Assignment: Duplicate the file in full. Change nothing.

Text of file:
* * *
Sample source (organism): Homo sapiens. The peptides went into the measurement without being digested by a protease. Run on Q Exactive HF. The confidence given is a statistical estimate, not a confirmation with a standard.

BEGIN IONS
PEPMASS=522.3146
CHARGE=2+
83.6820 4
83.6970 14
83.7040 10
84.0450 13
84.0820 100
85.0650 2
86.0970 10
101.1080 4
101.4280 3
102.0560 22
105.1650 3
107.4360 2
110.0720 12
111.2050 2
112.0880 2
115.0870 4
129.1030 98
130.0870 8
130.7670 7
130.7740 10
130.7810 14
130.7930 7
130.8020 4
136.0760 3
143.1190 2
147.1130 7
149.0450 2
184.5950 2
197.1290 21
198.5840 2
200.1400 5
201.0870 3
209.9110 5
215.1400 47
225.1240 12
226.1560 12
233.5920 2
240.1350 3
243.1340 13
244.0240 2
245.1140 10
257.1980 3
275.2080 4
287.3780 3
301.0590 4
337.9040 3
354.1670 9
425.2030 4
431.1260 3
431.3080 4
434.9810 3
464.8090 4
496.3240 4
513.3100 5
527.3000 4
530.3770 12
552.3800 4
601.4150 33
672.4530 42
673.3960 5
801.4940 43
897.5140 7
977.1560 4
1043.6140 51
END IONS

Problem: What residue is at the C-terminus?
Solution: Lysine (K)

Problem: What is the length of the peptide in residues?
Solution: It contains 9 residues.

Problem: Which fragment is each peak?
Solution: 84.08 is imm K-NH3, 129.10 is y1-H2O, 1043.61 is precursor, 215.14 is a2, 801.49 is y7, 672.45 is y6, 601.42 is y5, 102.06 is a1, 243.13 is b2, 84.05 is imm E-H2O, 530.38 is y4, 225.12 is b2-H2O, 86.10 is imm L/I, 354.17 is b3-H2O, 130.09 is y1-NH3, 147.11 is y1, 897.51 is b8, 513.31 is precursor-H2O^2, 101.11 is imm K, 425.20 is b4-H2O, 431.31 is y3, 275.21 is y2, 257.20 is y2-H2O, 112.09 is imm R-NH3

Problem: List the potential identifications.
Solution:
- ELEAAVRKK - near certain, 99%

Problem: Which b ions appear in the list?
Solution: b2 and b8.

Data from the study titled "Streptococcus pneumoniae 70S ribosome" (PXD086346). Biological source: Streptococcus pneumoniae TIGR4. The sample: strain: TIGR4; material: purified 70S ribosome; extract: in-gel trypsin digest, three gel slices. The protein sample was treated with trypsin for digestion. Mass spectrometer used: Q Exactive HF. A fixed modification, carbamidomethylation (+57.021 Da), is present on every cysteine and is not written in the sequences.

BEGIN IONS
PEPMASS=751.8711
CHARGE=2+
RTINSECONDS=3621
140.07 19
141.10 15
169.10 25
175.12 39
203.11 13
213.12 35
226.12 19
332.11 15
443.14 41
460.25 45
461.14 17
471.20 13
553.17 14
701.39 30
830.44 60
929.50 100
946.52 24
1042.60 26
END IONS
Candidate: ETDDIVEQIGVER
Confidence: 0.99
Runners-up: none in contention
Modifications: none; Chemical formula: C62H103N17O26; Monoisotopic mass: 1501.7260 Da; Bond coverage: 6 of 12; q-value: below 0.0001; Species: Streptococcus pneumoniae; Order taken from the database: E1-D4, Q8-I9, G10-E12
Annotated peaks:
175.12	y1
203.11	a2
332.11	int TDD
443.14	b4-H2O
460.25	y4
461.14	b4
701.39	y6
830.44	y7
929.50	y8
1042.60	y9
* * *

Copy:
Sample source (organism): Homo sapiens. The peptides went into the measurement without being digested by a protease. Run on Q Exactive HF. The confidence given is a statistical estimate, not a confirmation with a standard.

BEGIN IONS
PEPMASS=522.3146
CHARGE=2+
83.6820 4
83.6970 14
83.7040 10
84.0450 13
84.0820 100
85.0650 2
86.0970 10
101.1080 4
101.4280 3
102.0560 22
105.1650 3
107.4360 2
110.0720 12
111.2050 2
112.0880 2
115.0870 4
129.1030 98
130.0870 8
130.7670 7
130.7740 10
130.7810 14
130.7930 7
130.8020 4
136.0760 3
143.1190 2
147.1130 7
149.0450 2
184.5950 2
197.1290 21
198.5840 2
200.1400 5
201.0870 3
209.9110 5
215.1400 47
225.1240 12
226.1560 12
233.5920 2
240.1350 3
243.1340 13
244.0240 2
245.1140 10
257.1980 3
275.2080 4
287.3780 3
301.0590 4
337.9040 3
354.1670 9
425.2030 4
431.1260 3
431.3080 4
434.9810 3
464.8090 4
496.3240 4
513.3100 5
527.3000 4
530.3770 12
552.3800 4
601.4150 33
672.4530 42
673.3960 5
801.4940 43
897.5140 7
977.1560 4
1043.6140 51
END IONS

Problem: What residue is at the C-terminus?
Solution: Lysine (K)

Problem: What is the length of the peptide in residues?
Solution: It contains 9 residues.

Problem: Which fragment is each peak?
Solution: 84.08 is imm K-NH3, 129.10 is y1-H2O, 1043.61 is precursor, 215.14 is a2, 801.49 is y7, 672.45 is y6, 601.42 is y5, 102.06 is a1, 243.13 is b2, 84.05 is imm E-H2O, 530.38 is y4, 225.12 is b2-H2O, 86.10 is imm L/I, 354.17 is b3-H2O, 130.09 is y1-NH3, 147.11 is y1, 897.51 is b8, 513.31 is precursor-H2O^2, 101.11 is imm K, 425.20 is b4-H2O, 431.31 is y3, 275.21 is y2, 257.20 is y2-H2O, 112.09 is imm R-NH3

Problem: List the potential identifications.
Solution:
- ELEAAVRKK - near certain, 99%

Problem: Which b ions appear in the list?
Solution: b2 and b8.

Data from the study titled "Streptococcus pneumoniae 70S ribosome" (PXD086346). Biological source: Streptococcus pneumoniae TIGR4. The sample: strain: TIGR4; material: purified 70S ribosome; extract: in-gel trypsin digest, three gel slices. The protein sample was treated with trypsin for digestion. Mass spectrometer used: Q Exactive HF. A fixed modification, carbamidomethylation (+57.021 Da), is present on every cysteine and is not written in the sequences.

BEGIN IONS
PEPMASS=751.8711
CHARGE=2+
RTINSECONDS=3621
140.07 19
141.10 15
169.10 25
175.12 39
203.11 13
213.12 35
226.12 19
332.11 15
443.14 41
460.25 45
461.14 17
471.20 13
553.17 14
701.39 30
830.44 60
929.50 100
946.52 24
1042.60 26
END IONS
Candidate: ETDDIVEQIGVER
Confidence: 0.99
Runners-up: none in contention
Modifications: none; Chemical formula: C62H103N17O26; Monoisotopic mass: 1501.7260 Da; Bond coverage: 6 of 12; q-value: below 0.0001; Species: Streptococcus pneumoniae; Order taken from the database: E1-D4, Q8-I9, G10-E12
Annotated peaks:
175.12	y1
203.11	a2
332.11	int TDD
443.14	b4-H2O
460.25	y4
461.14	b4
701.39	y6
830.44	y7
929.50	y8
1042.60	y9